National Disease Surveillance Centre biological threat agents.

Hdl Handle:
http://hdl.handle.net/10147/264379
Title:
National Disease Surveillance Centre biological threat agents.
Authors:
Department of Health (DoH); National Disease Surveillance Centre (NDSC)
Publisher:
Department of Health (DoH)
Issue Date:
2002
URI:
http://hdl.handle.net/10147/264379
Item Type:
Report
Language:
en
Description:
This document is intended to give an overview of the clinical management and public health implications of selected biological threat agents thought most likely to be used in terrorist attacks. The likelihood of such attacks were considered to be remote until the airliner attacks in the US on September 11th, 2001 and the mailing of finely milled anthrax spores to agencies and individuals in the US during October 2001. Systems for dealing with such incidents have been put in place by governments across the world in order to address the unlikely widespread use of such tactics by terrorist organisations. Early detection is essential for ensuring a prompt response to biological attacks. Features that should alert healthcare providers to the possibility of a bioterrorism related outbreak include: • A rapidly increasing disease incidence in a normally healthy population • An unusual increase in the number of people seeking care, particularly with fever, respiratory or gastrointestinal complaints • An endemic disease rapidly emerging at an uncharacteristic time or in an unusual pattern (e.g. an increase in what appears to be chickenpox-like illness among adult patients, but which might be smallpox) • Clusters of patients arriving from a single locale • Large numbers of potentially fatal cases (e.g. a large number of cases of acute flaccid paralysis with prominent bulbar palsies, suggestive of a release of botulinum, toxin) • Anyone patient presenting with a disease that is relatively uncommon and has bioterrorism potential The agents thought most likely to be used in such attacks include: I. Anthrax, 2. Smallpox, 3. Botulinum toxin, 4. Plague, and 5. Tularaemia
Keywords:
BIOTERRORISM; PUBLIC HEALTH

Full metadata record

DC FieldValue Language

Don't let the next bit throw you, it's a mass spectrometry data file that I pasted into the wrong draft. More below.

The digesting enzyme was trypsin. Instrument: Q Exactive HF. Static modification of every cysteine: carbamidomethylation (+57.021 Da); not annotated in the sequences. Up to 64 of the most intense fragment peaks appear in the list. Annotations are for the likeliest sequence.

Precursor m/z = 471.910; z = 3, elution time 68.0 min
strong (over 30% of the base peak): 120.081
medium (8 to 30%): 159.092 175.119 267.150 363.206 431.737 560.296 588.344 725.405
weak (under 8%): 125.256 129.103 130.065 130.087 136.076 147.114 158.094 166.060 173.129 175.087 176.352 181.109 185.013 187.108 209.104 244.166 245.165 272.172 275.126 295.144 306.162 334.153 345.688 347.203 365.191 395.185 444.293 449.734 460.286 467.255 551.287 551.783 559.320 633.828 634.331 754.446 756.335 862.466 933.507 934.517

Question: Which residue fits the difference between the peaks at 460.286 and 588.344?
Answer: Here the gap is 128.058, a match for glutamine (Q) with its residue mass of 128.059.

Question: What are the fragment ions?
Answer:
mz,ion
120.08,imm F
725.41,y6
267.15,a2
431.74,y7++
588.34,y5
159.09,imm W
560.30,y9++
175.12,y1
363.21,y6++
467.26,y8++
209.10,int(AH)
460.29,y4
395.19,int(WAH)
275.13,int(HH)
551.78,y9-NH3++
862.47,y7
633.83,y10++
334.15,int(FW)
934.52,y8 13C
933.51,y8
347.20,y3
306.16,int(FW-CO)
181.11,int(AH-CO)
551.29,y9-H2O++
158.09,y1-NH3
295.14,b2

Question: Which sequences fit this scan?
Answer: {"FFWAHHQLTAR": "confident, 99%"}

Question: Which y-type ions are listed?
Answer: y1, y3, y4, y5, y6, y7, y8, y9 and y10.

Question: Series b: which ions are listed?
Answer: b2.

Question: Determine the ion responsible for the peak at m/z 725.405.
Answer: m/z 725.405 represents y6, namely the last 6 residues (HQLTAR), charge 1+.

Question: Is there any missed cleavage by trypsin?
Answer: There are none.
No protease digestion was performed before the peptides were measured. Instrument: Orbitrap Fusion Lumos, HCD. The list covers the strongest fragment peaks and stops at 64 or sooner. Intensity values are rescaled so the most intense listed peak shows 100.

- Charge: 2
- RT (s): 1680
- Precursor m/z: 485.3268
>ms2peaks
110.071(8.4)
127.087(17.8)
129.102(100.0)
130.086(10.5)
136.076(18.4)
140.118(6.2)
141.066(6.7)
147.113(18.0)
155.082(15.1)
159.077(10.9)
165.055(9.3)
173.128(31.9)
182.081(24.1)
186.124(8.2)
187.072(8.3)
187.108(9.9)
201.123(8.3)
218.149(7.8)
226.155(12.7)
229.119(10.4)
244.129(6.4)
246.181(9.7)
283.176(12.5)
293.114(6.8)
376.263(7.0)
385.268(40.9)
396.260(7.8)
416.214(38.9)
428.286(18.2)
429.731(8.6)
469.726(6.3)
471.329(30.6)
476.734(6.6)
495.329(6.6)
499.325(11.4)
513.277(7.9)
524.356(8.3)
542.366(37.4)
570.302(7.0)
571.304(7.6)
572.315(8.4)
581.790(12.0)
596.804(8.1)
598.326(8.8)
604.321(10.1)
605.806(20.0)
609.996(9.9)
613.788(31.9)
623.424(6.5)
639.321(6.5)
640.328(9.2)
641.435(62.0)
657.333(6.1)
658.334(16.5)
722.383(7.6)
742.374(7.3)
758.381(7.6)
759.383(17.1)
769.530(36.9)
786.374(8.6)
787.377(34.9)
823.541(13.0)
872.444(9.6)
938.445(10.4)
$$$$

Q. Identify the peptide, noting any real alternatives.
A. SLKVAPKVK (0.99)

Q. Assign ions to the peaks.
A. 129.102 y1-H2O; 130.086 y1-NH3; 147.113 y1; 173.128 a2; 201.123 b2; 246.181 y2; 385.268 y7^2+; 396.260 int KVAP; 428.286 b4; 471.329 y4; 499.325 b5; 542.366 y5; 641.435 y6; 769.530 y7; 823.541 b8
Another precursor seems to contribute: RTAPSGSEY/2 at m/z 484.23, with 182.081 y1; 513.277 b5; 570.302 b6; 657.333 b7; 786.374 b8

dc.contributor.authorDepartment of Health (DoH)en_GB
dc.contributor.authorNational Disease Surveillance Centre (NDSC)en_GB
dc.date.accessioned2013-01-07T16:10:05Z-
dc.date.available2013-01-07T16:10:05Z-
dc.date.issued2002-
dc.identifier.urihttp://hdl.handle.net/10147/264379-
dc.descriptionThis document is intended to give an overview of the clinical management and public health implications of selected biological threat agents thought most likely to be used in terrorist attacks. The likelihood of such attacks were considered to be remote until the airliner attacks in the US on September 11th, 2001 and the mailing of finely milled anthrax spores to agencies and individuals in the US during October 2001. Systems for dealing with such incidents have been put in place by governments across the world in order to address the unlikely widespread use of such tactics by terrorist organisations. Early detection is essential for ensuring a prompt response to biological attacks. Features that should alert healthcare providers to the possibility of a bioterrorism related outbreak include: • A rapidly increasing disease incidence in a normally healthy population • An unusual increase in the number of people seeking care, particularly with fever, respiratory or gastrointestinal complaints • An endemic disease rapidly emerging at an uncharacteristic time or in an unusual pattern (e.g. an increase in what appears to be chickenpox-like illness among adult patients, but which might be smallpox) • Clusters of patients arriving from a single locale • Large numbers of potentially fatal cases (e.g. a large number of cases of acute flaccid paralysis with prominent bulbar palsies, suggestive of a release of botulinum, toxin) • Anyone patient presenting with a disease that is relatively uncommon and has bioterrorism potential The agents thought most likely to be used in such attacks include: I. Anthrax, 2. Smallpox, 3. Botulinum toxin, 4. Plague, and 5. Tularaemiaen_GB
dc.language.isoenen
dc.publisherDepartment of Health (DoH)en_GB
dc.subjectBIOTERRORISMen_GB
dc.subjectPUBLIC HEALTHen_GB
dc.titleNational Disease Surveillance Centre biological threat agents.en_GB
dc.typeReporten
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